Watering the Garden of England – Water Management in Kent
Kent has held the title of the ‘Garden of England’ for 400 years, and deservedly so, as the county grows an array of fruits (from apples to watermelons!) and provides hops for the entire UK. It also captures the beauty of a quintessential English garden with 42 nature reserves and 17 conservation areas across the county.
However, like every garden, Kent needs watering, and providing a whole county with water is certainly a bigger task than watering your front garden. South East Water has just released their water conservation plan for 2020 until 2080 to ensure that the whole of Kent maintains a water surplus for the next 60 years. We have taken a look at the plan and the implications it could have on how we use our water.
Why is Water Supply a Challenge in Kent?
In 2007, Kent was designated as an area of serious water stress by Defra. In short, this means that the current (and future) demand for water is a high proportion of the current effective rainfall that is available to meet that demand. Kent is one of the driest areas in the UK and as a result, it is liable to droughts and water shortages. Therefore, it is seriously important to secure a reliant and environmentally-resilient water supply.
On top of this, the south-east of England as a whole is officially identified as an area of significant population and economic growth in the coming years. Kent alone is expected to have at least 7 brand-new ‘garden cities’ in the next 20 years, which could comprise of over 50,000 homes. Over the 60 years that the new water management plan spans, the population is forecast to increase by 49%, which will require an extra 217 million litres of water per day. With this kind of growth in the pipeline, water could become even more sparse if a sensible long term plan is not acted upon.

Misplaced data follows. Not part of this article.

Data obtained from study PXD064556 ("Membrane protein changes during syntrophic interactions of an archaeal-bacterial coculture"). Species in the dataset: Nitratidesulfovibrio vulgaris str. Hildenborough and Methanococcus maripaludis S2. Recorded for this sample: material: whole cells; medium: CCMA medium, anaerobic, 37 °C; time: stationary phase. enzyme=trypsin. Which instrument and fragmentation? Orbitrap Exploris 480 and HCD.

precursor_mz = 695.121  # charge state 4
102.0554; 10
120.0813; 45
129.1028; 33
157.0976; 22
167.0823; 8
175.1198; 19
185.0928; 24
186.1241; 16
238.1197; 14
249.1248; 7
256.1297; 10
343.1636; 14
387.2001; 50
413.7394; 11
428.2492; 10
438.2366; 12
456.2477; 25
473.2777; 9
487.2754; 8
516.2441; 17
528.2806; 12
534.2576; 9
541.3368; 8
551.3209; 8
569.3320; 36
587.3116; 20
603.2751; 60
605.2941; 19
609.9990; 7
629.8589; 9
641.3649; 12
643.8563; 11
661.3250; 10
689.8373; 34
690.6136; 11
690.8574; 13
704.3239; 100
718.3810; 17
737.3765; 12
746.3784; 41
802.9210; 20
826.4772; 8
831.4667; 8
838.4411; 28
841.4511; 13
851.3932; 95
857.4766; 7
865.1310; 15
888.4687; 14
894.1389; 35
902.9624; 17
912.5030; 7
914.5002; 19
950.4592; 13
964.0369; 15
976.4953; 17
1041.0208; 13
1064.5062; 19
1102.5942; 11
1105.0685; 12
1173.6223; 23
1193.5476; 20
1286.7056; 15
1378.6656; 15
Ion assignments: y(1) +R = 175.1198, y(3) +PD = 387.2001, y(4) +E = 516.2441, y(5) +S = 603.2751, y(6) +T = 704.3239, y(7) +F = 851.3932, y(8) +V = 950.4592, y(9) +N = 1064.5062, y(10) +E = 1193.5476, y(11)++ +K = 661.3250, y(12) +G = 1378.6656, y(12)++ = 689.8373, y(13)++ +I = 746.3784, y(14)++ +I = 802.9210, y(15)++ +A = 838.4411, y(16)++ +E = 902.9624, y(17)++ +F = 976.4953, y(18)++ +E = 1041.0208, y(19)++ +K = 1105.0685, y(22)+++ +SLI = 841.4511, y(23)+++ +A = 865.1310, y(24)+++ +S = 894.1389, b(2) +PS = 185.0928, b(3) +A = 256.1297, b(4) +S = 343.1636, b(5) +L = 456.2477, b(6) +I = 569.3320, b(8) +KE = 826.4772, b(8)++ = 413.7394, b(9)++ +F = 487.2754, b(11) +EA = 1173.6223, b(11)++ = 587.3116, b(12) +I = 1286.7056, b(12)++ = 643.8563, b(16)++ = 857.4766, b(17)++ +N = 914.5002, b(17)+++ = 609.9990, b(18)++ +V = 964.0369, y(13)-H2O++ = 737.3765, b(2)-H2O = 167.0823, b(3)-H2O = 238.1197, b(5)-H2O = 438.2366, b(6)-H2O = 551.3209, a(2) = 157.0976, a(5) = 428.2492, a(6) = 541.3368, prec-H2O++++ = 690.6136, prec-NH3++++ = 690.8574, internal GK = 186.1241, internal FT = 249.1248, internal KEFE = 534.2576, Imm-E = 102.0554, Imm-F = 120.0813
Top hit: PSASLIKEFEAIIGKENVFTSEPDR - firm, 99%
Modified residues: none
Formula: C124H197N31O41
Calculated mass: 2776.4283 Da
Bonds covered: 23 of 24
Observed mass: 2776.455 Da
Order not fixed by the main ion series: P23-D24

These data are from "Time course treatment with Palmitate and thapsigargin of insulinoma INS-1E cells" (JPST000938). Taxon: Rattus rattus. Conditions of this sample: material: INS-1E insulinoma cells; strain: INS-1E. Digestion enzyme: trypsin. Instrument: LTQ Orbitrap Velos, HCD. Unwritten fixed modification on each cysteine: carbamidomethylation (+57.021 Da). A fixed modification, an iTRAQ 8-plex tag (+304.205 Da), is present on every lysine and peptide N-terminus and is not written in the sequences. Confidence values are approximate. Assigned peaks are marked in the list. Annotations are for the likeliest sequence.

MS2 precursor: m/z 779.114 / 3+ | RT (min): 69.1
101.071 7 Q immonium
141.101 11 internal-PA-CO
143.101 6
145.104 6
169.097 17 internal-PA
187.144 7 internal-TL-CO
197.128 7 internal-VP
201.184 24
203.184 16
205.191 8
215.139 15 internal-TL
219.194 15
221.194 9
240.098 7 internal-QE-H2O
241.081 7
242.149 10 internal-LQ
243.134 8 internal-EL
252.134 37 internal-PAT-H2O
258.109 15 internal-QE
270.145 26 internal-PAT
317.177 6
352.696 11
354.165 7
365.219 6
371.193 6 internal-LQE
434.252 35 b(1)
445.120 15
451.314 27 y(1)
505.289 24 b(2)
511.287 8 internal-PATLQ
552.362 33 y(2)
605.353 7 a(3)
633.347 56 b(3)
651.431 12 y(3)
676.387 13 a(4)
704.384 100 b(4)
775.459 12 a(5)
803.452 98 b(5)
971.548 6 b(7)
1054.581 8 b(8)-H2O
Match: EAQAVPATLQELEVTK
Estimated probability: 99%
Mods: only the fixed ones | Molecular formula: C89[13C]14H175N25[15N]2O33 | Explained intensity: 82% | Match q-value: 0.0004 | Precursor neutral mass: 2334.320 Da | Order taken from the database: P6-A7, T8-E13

What Strategies is South East Water using to increase Kent’s water levels?
The new South East Water ‘Water Resources Management Plan’ is based on a ‘twin-track’ approach that simultaneously tries to reduce the demand for water and manage the supply-demand balance in the future. They propose using a wide range of both water supply and water conservation techniques to achieve their goals.
Water Supply Strategies
- Reservoir Creation: South East Water plan to create two reservoirs over the next 60 years. The first will be in Broad Oak, near Canterbury with an intake from the Great Stour. Secondly, they are planning to extend the reservoir at Arlington in East Sussex so that it will yield 16.1 million litres a day by 2035.
- Groundwater Schemes: Recently questions have been raised by the Environment Agency over whether groundwater schemes which draw water from the earth are sustainable for future water abstraction. With this in mind, SE Water is only implementing one groundwater scheme at the former Aylesford Newsprint site near Maidstone. This development will begin in 2023 and will involve drilling boreholes, creating a stream and constructing a new water treatment plant. Once completed, the scheme will deliver 18.2 million litres of water a day to Maidstone.
- Water Transfers: South East Water plan to rely on water transfers between zones within kent as well as regional transfers between water companies across the south-east. These transfers will tide over particularly water-short areas in the driest of months and allow for the appropriate water usage across the county.
Water Conservation Strategies
- Leakage reduction: Leakage from water mains is the biggest cause of lost water across Kent. South East Water aims to use a specialist technological system to detect even the smallest of leaks along their pipelines. Their aim is to reduce leakage by 15% before 2025, saving Kent a huge amount of water in the process.
- Improving Water Efficiency: SE Water is going to use behavioural economics strategies to encourage their customers to use water more efficiently. Customers will receive a biannual report comparing their water usage to their neighbours and offering them tips to reduce their consumption. They are hoping to use analytics and a personalised portal so that they can tailor their consumption advice to their customers’ lifestyles and even start an incentive scheme.
- Land Owner Education: This strategy involves educating local landowners about their off mains drainage systems – septic tanks and cesspits – and their discharge into groundwater. This will encourage landowners to practice high-quality nutrient management and to invest in sustainable drainage systems so that water can be conserved. It is forecast to save over 3 million litres of water a day by 2035.